DS Smith recently announced its planned investment in seaweed-based packaging.
The multi-national packaging firm is positing seaweed as an alternative fibre source for its paper and packaging products. The company intends to research the barrier properties of seaweed, with an eye towards replacing the likes of plastic wraps for fresh produce.
DS Smith’s new scheme, which marks an industry first for the company, is part of its £140 million circular economy R&D project that was announced earlier this year.
Seaweed is considered a standout alternative to plastic in packaging applications.
Seeing as at is cultivated in marine environments, carbon emissions during production do not pose an issue. The organic material does not require fertilisers either. Beyond being both biodegradable and home compostable, that is, able to break down into its constituent parts both in an industrial setting as well as a home environment, it also serves as a natural carbon capture system. 40 tons of seaweed is capable of absorbing 20,7 tons of carbon emissions.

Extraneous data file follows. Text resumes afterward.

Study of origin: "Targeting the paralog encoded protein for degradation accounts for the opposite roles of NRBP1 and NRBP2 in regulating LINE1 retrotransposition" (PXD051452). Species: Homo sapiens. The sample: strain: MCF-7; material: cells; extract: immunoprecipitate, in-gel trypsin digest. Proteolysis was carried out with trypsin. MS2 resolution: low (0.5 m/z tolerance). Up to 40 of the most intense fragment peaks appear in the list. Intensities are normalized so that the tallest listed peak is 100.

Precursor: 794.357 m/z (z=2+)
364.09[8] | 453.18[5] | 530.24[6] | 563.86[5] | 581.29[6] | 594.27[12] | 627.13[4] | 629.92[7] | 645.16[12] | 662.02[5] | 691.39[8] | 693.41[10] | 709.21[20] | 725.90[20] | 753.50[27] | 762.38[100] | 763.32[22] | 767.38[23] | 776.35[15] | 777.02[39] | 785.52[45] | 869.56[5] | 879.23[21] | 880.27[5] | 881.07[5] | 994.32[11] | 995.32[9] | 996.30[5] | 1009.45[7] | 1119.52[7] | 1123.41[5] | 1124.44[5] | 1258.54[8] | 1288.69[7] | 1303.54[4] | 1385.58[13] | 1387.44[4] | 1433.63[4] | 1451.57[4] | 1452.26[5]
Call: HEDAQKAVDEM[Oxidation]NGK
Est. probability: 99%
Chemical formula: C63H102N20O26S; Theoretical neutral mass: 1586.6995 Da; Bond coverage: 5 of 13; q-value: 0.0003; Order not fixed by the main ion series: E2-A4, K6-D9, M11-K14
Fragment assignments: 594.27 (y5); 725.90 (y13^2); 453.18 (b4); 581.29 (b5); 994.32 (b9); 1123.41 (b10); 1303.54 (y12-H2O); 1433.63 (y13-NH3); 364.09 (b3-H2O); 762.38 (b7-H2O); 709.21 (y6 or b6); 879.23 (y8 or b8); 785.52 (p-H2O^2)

As such, seaweed is set to become a sustainable material of choice in the future for packaging applications. Being both edible as well as dissolvable in water (beneficial in the case of packaged tea), seaweed can also extend the shelf life of fresh produce far better than plastic, which may serve to combat the global food waste crisis.
DS Smith is also researching the potential of other natural fibres such as straw, hemp, cotton, bagasse (pulpy residue left over after the extraction of sugarcane juice) and cocoa shells for packaging purposes within the remits of its five-year R&D project.
The company intends to produce 100% reusable of recyclable packaging by 2030.